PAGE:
December 2013: Recharge Your Organization through Planning

In this Issue

Opening Remarks

Many of us equate “planning” with “booooooring!”  Not so, says Senior Consultant Maureen Gallagher and she identifies several elements that contribute to a stimulating and enlightening planning process.

At The Reid Group, we have a passion for helping leaders and organizations transform their challenges into opportunities to create a better world. One of the ways we do that is through this e-letter, Transforming Challenges. Is there someone you know who could benefit from receiving it? Forward this edition to them and encourage them to subscribe for themselves. They’ll thank you—and so do we!

The Reid Group News

  • Season’s greetings!  As 2013 winds down, and the holiday pace revs up, we hope you take time to reflect on the blessings and challenges of the past year and the promise that lies ahead in 2014.
  • The 12 Reid Group consultants working in the Archdiocese of New York have completed cluster training sessions for the 368 parishes that are in 75 clusters of 3-6 parishes each.  The Reid Group team is grateful for the excellent cooperation we are receiving at the parish, cluster and archdiocesan levels.
  • The next in our teleconference series will be held on January 23–see below for more information.
  • Lucien Roy, Greg Cascione and John Reid will be facilitating the first of three parish meetings at St. Pius X in Granville MI, moving toward a parish plan.  The plan will be finalized in June 2014, with implementation beginning in July for a five-year period.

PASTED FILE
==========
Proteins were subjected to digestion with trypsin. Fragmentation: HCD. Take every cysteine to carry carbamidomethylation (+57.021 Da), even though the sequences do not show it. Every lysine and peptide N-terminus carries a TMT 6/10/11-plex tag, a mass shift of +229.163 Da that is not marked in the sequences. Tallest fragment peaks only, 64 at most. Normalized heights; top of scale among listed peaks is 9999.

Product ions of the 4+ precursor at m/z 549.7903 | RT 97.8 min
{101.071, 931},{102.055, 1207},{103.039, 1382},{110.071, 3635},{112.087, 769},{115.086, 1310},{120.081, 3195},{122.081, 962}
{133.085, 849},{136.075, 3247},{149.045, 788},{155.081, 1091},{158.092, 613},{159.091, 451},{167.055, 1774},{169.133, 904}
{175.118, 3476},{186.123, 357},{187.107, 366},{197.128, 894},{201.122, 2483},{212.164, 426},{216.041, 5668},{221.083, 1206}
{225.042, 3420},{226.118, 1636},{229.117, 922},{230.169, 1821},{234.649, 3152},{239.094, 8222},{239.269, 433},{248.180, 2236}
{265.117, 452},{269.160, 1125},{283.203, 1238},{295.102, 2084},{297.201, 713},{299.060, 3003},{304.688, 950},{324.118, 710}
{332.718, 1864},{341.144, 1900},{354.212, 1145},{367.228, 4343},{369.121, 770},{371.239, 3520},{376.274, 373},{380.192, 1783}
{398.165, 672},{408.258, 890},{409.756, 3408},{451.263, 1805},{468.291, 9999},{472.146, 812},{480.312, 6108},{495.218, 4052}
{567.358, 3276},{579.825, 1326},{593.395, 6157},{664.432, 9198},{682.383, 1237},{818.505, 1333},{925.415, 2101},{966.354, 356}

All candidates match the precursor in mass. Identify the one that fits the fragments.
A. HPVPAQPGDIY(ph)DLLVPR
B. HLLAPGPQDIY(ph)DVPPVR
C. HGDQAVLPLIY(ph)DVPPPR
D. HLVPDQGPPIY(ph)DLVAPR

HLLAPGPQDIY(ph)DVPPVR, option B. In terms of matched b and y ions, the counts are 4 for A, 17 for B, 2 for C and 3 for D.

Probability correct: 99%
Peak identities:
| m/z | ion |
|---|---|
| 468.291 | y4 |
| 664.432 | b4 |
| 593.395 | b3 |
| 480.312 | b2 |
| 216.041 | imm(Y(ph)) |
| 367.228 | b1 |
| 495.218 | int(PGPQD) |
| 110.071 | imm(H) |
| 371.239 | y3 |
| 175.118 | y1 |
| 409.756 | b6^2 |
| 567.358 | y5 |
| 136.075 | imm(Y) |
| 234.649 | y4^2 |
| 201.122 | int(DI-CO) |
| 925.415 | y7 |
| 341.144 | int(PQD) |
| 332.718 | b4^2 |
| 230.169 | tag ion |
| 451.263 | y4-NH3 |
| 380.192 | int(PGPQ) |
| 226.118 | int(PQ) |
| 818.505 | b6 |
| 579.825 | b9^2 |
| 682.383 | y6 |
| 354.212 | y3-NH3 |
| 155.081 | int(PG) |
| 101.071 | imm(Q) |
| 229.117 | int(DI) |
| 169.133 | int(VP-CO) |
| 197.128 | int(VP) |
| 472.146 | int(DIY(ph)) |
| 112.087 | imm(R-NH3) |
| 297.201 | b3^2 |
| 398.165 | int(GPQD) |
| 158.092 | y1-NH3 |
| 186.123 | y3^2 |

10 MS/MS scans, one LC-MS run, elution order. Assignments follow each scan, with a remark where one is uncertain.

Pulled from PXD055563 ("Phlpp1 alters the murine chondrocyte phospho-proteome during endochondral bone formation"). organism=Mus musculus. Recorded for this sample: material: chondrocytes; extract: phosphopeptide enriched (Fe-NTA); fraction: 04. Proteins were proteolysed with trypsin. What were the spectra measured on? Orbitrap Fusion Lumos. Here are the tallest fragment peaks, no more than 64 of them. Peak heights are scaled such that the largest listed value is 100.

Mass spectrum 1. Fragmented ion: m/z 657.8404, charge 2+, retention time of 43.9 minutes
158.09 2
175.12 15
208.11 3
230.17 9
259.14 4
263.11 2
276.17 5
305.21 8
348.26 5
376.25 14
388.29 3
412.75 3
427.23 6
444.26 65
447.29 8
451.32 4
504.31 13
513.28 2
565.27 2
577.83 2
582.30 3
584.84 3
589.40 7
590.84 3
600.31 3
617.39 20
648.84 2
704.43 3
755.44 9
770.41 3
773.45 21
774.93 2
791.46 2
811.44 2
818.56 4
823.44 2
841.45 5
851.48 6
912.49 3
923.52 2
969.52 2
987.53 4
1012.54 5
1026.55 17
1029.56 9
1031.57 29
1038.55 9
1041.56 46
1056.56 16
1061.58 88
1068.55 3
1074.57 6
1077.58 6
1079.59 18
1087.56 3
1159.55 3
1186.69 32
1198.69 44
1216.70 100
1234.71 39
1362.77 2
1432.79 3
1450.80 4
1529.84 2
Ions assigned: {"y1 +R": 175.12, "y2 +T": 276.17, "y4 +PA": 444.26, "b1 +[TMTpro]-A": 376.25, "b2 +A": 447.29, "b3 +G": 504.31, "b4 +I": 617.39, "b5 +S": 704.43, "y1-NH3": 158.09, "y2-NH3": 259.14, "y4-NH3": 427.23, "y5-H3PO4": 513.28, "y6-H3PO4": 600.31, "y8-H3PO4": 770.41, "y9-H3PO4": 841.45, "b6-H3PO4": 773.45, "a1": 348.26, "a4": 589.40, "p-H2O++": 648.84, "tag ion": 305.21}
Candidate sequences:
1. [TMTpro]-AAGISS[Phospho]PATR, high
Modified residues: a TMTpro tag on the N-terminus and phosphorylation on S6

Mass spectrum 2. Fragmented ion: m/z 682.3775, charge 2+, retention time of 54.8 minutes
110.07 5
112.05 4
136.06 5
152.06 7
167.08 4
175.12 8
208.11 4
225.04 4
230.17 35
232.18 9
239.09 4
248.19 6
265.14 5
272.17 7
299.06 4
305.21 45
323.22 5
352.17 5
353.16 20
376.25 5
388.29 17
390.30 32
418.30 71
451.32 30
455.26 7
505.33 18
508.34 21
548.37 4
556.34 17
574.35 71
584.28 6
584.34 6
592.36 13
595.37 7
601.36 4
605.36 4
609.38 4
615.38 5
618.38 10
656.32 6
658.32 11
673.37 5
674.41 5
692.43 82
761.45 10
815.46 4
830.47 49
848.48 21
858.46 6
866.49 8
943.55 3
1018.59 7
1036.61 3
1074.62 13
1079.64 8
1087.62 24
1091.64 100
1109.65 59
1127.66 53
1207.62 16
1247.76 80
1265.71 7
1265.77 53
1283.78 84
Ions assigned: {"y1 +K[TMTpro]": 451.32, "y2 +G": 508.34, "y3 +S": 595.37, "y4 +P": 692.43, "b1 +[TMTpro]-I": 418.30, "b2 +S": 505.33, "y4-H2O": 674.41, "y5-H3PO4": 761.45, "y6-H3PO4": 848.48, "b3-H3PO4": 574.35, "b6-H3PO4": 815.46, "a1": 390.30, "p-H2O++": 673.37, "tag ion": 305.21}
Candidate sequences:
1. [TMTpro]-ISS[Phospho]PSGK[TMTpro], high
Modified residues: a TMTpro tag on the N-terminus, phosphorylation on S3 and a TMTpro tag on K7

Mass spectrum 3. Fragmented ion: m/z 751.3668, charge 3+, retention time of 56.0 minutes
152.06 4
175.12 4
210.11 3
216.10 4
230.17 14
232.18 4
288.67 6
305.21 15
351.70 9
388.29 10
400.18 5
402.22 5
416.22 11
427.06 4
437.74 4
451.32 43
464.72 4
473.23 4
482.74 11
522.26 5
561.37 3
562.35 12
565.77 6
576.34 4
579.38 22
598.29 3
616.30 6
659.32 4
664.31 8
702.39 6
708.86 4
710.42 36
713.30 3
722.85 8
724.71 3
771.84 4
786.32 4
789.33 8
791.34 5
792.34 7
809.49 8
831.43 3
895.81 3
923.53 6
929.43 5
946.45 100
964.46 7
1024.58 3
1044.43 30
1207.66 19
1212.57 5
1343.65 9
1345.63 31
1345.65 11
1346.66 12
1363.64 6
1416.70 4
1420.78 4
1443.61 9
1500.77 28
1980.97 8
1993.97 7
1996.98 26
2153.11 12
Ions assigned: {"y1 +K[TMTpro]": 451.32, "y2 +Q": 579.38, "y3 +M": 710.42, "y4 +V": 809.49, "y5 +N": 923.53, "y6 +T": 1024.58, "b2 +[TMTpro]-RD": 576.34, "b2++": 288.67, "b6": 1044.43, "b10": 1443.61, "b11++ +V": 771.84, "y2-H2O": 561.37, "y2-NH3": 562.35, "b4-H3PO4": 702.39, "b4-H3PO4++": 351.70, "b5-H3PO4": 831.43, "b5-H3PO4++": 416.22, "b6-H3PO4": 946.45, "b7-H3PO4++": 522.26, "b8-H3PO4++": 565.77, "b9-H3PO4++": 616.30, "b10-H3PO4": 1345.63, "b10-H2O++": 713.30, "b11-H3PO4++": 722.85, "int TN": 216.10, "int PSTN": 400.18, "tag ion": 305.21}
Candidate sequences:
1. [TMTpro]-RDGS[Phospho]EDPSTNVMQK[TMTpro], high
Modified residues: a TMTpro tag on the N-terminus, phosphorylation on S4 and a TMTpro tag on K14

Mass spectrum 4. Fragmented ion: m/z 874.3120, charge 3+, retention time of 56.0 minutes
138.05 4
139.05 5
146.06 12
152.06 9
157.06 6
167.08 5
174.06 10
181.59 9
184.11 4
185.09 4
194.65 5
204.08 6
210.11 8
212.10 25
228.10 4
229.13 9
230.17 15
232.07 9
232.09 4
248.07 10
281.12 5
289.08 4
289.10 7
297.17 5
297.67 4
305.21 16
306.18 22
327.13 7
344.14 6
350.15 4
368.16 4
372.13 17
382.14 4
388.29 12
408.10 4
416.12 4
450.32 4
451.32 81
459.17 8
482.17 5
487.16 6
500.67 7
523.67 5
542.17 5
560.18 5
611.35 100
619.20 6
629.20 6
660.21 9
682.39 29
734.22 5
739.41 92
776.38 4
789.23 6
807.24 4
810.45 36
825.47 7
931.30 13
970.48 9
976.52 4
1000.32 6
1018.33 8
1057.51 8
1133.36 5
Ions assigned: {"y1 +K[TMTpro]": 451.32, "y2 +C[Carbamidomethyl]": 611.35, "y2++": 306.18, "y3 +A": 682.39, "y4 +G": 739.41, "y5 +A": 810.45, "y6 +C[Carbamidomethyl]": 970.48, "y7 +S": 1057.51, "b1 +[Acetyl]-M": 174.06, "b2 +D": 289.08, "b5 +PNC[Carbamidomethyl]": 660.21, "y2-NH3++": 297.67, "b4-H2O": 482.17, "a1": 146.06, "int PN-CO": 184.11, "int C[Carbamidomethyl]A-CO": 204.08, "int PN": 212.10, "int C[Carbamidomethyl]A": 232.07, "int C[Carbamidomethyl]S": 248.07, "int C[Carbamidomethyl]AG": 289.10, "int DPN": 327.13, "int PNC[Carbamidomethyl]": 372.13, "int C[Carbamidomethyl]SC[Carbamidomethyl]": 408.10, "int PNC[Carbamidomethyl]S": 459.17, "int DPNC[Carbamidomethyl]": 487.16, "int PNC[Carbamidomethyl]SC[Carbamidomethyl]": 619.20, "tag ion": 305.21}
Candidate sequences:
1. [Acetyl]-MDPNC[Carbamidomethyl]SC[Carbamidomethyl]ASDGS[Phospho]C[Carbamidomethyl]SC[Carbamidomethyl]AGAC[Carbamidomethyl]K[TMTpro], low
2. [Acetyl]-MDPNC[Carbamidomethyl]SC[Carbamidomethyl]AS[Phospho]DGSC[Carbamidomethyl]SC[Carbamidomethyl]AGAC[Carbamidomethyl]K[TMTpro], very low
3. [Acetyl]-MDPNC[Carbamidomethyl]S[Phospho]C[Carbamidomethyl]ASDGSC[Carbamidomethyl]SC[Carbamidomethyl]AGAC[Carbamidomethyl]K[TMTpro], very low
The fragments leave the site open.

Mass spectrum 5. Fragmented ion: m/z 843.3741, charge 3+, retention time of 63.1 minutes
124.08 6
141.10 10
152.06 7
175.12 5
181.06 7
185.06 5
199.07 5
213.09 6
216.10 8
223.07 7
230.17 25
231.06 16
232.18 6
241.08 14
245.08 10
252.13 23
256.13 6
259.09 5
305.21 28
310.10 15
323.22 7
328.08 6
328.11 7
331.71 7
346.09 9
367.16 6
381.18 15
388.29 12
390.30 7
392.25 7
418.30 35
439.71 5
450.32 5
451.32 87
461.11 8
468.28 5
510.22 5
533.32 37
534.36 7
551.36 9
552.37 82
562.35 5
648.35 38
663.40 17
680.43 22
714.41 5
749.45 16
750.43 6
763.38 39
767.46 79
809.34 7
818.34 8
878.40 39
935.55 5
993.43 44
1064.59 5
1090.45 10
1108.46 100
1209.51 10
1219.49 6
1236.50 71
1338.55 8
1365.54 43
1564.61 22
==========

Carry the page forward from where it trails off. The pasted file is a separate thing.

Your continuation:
• Maureen Gallagher facilitated a meeting of the leaders of the National Catholic Mission Association in Washington D. C. earlier this month, looking at the viability of each organization and finding ways to thrive, not just survive.
  • Maureen Gallagher is conducting a search for the San Jose Dominicans for a half-time Director of Human Resources.   Contact Maureen with a letter of interest and a resume if you are interested.  The deadline is December 20.

So as you look at your individual or organizational future, what are your challenges? Could you benefit from skilled support? Give us a call at 206-432-3565 or send us ane-mail to start transforming those challenges into opportunities.

We are pleased to announce the next in The Reid Group teleseminar series.

You are invited to attend our call on January 22, 2014 at 5 pm ET. The call will be co-hosted by Tom Reid and Maureen Gallagher, Senior Consultants with The Reid Group.

At The Reid Group, we are focused on helping leaders and organizations meet the challenges that threaten their future viability as an organization, and to transform those challenges into opportunities for new growth. We created the Sustainable Future Audit tool to help leaders discern the precise nature and scope of their challenges so they can address them in a comprehensive way.

During this teleseminar, important questions and suggestions will be presented for how to support your current leaders, identify and develop leaders from within your organization, and recruit new leaders. 

Feature Focus

Strategic Planning:  Use it to Recharge Your Organization


Maureen Gallagher, Senior Consultant

Planning is a great opportunity to re-energize faith-based service organizations.  It provides an opportunity to study the current reality, to look for trends and to express a bold preferred future.

Four factors contribute to the power which planning can bring for an organization:

The involvement of those who will be affected by the plan.